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Gayle Stevenson Goodman, left, and Lori Dallas stand by the monument honoring Col. Francis S. "Gabby" Gabreski on Kadena Air Base. Gabreski was the eighth Jet Ace in history.
Gayle Stevenson Goodman, left, and Lori Dallas stand by the monument honoring Col. Francis S. "Gabby" Gabreski on Kadena Air Base. Gabreski was the eighth Jet Ace in history. (Fred Zimmerman / S&S)

KADENA AIR BASE, Okinawa — A small monument honoring an Air Force legend was recently placed at his former residence here.

Ret. Col. Francis S. “Gabby” Gabreski, who died last year, lived at 2385 Stearley Heights while serving as 18th Tactical Fighter Wing, F-100 commander.

Gabreski was the top American ace in the European Theater in World War II, shooting down 28 enemy fighters in dogfights and taking out another three on the ground.

In July of 1944, Gabreski made a crash landing in enemy territory and eluded the Germans for five days. He was eventually captured and spent 10 months in a prisoner-of-war camp.

He separated from the service in 1946, but he was recalled to active duty in 1947. He went on to earn another six-and-a-half kills during the Korean War, earning him the distinction of being the eighth “Jet Ace” in history.

Gayle Stevenson Goodman, the wife of 1st Marine Aircraft Wing Commanding General Maj. Gen. John Goodman, spearheaded the monument project. She lived in the neighborhood and was friends with Gabreski’s children.

“The Gabreskis had nine kids and everyone played up here nonstop,” Goodman said. “We played board games in the drive and every night we came up here and played kick-the-can.”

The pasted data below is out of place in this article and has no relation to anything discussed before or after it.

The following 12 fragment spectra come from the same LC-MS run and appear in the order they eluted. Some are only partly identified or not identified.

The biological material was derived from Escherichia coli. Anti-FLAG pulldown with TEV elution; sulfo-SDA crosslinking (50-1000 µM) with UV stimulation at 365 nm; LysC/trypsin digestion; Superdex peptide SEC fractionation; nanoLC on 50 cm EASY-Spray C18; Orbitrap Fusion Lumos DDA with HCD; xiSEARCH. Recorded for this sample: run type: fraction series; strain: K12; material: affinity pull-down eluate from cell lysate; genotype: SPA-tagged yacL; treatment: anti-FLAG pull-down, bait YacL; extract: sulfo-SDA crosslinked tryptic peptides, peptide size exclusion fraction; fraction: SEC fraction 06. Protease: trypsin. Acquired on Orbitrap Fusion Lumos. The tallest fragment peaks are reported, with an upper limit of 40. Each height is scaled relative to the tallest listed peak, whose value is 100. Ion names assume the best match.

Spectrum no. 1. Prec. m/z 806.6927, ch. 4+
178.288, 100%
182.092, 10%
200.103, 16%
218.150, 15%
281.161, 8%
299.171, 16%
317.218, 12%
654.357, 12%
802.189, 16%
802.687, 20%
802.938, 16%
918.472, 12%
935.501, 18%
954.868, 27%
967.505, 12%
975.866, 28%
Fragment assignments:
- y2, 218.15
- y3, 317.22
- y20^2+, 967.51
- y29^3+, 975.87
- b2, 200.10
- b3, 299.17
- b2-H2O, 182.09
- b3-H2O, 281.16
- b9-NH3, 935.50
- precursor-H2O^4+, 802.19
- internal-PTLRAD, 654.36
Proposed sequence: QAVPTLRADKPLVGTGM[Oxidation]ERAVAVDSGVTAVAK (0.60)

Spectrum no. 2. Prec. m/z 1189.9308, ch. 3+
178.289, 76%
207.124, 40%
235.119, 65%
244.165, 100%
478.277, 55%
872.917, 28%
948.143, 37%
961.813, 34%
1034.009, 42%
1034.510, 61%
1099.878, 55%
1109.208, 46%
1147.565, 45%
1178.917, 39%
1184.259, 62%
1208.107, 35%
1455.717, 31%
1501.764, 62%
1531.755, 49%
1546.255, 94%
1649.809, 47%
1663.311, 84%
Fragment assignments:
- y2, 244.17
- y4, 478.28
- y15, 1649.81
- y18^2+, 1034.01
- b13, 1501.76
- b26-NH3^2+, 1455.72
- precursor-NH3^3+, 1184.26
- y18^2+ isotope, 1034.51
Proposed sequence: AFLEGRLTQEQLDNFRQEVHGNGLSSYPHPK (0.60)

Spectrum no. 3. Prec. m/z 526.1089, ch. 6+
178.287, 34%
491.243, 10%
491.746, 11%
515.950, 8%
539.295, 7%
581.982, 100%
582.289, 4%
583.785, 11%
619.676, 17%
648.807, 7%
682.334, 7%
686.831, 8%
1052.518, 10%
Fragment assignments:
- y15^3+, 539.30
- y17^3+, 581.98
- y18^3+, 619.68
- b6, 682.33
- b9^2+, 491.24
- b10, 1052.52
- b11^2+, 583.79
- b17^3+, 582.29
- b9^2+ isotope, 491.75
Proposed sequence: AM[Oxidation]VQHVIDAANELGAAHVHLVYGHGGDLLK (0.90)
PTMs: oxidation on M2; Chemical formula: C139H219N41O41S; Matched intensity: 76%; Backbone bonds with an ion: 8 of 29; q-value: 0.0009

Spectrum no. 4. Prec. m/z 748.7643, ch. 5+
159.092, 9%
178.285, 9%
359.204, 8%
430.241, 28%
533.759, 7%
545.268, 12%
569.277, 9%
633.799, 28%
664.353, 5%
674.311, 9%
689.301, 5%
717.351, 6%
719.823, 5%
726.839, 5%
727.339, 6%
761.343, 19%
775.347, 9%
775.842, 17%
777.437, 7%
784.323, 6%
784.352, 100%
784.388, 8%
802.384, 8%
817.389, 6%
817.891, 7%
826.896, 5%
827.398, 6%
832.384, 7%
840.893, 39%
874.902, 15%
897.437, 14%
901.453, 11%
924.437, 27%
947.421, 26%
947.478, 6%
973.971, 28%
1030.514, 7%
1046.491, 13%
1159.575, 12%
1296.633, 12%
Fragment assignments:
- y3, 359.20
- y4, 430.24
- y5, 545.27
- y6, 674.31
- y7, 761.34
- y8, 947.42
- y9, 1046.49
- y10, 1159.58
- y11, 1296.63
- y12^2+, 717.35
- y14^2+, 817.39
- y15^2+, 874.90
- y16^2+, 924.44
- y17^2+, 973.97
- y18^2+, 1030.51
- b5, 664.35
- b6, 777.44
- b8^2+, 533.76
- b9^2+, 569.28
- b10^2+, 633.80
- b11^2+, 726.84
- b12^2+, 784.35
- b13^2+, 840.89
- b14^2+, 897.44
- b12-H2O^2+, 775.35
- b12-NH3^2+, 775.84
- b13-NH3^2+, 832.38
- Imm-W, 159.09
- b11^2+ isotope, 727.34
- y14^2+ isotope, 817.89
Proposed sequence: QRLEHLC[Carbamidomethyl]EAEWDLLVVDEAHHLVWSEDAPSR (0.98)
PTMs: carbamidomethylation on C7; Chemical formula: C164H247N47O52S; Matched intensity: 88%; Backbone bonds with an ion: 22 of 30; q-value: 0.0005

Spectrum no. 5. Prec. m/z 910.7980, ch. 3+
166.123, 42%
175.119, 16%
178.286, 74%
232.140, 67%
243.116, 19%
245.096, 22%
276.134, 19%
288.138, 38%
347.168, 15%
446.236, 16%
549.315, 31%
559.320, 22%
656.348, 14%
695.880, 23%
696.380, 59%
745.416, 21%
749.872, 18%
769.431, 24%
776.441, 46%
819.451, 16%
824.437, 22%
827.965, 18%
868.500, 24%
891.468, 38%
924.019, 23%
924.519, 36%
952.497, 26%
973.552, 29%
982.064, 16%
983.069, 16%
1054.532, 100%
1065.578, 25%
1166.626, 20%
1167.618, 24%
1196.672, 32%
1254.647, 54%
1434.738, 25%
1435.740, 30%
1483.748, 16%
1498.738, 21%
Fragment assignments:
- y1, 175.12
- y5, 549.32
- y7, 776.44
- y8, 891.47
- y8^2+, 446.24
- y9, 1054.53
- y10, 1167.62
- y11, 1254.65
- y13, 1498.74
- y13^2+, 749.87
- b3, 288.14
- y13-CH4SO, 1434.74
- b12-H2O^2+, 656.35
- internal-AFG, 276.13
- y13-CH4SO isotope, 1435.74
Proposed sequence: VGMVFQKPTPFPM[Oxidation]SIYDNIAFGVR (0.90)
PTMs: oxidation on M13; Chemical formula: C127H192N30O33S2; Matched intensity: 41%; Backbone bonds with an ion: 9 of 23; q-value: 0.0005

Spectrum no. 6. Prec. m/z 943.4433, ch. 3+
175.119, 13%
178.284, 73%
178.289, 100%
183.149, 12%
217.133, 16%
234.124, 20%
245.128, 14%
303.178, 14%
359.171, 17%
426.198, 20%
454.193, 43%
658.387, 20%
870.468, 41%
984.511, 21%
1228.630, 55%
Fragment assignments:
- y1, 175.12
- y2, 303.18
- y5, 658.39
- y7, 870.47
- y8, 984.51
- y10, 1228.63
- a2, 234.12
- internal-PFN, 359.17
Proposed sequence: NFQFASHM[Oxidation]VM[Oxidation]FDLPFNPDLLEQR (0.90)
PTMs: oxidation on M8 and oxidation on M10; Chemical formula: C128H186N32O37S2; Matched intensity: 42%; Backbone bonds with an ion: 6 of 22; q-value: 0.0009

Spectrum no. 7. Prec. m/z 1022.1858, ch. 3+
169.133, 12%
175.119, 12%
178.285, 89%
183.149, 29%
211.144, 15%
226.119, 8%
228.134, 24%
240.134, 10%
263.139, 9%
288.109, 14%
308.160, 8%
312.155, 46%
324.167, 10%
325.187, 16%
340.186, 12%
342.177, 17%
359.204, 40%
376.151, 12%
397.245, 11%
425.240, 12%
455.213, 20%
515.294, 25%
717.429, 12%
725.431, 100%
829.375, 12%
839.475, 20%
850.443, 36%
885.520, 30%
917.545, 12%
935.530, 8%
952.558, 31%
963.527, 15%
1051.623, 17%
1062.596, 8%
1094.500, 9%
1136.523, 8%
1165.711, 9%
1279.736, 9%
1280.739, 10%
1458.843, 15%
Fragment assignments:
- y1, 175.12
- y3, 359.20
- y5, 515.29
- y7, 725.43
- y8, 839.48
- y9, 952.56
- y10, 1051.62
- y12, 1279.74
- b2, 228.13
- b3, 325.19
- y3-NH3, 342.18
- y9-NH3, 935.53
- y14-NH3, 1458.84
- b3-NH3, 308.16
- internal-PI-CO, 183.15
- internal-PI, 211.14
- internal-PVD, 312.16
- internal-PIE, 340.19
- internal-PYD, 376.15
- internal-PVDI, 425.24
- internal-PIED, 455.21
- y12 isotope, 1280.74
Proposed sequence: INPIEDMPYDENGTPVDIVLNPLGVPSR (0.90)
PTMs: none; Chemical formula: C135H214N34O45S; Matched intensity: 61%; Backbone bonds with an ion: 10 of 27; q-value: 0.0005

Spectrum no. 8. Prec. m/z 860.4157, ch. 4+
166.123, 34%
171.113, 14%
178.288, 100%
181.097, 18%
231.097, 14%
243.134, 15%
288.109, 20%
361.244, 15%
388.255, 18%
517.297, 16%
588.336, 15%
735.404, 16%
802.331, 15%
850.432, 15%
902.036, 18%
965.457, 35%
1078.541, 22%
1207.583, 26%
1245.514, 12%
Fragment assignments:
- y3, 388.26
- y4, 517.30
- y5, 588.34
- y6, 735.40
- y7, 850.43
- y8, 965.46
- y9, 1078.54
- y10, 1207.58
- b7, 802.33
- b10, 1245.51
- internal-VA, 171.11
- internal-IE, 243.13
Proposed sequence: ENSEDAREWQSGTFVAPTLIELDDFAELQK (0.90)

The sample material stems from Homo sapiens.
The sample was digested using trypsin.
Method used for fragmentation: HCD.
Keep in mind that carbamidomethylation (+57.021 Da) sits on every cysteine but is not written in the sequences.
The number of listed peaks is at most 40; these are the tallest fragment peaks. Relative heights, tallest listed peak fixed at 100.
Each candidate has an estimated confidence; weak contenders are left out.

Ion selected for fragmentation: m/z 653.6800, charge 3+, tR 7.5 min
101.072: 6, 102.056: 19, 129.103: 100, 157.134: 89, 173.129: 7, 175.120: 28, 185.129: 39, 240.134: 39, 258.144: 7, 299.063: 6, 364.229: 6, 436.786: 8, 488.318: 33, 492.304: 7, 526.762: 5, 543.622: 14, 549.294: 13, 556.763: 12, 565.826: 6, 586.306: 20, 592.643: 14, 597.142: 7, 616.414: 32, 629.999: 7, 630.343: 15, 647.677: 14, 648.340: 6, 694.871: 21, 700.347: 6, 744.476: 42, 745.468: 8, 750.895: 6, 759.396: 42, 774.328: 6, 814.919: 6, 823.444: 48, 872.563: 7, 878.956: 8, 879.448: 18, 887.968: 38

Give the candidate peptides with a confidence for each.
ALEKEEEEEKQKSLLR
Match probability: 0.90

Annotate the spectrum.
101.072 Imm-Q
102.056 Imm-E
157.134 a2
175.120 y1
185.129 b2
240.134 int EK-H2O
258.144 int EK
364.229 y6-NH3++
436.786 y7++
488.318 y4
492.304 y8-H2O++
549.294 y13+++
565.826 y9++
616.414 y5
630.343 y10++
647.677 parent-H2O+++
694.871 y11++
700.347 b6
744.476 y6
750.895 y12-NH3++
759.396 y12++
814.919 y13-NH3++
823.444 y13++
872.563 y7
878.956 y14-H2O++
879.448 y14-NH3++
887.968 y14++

Goodman lived on Patterson Avenue from 1960-63 when her father, then Maj. John R. Stevenson, was assigned to 18th Tactical Wing flying the F-86.

The Gabreskis lived on what she said was called “Colonels Row.”

Goodman said she never knew Gabreski was a war hero; her husband pointed it out when he heard her mention the name.

She simply remembers him as a nice man and a good person.

This is Goodman’s third time living on Okinawa, and every time she comes here, she makes a trip to her old stomping grounds.

During her latest move to Okinawa, she said she thought of erecting a monument. She noticed nothing recognized the hero that once called the house home, and she felt it was important to do something.

She brought the idea to then-18th Wing Vice Commander Col. Dave Razo, and the project took off. Housing Manager Lori Dallas helped bring the idea to the Pacific Air Forces.

After approval, Dallas said, coordinators went through several designs before selecting one.

“It’s way more than I expected,” Goodman said, adding she wanted to honor Gabreski because those who serve need to know who came before them.

“With the Marine Corps, you see how much emphasis is put on the past, and he was one of the early Air Force heroes,” she said. “It’s important for him to be recognized.”

The five-bedroom home is still in use today, although it is currently vacant, Dallas said. It’s reserved for field-grade officers with larger families.

Goodman hopes the next children who live there will have fond of memories of the neighborhood, too.

“This was a great place to be a kid, and it still is,” Goodman said.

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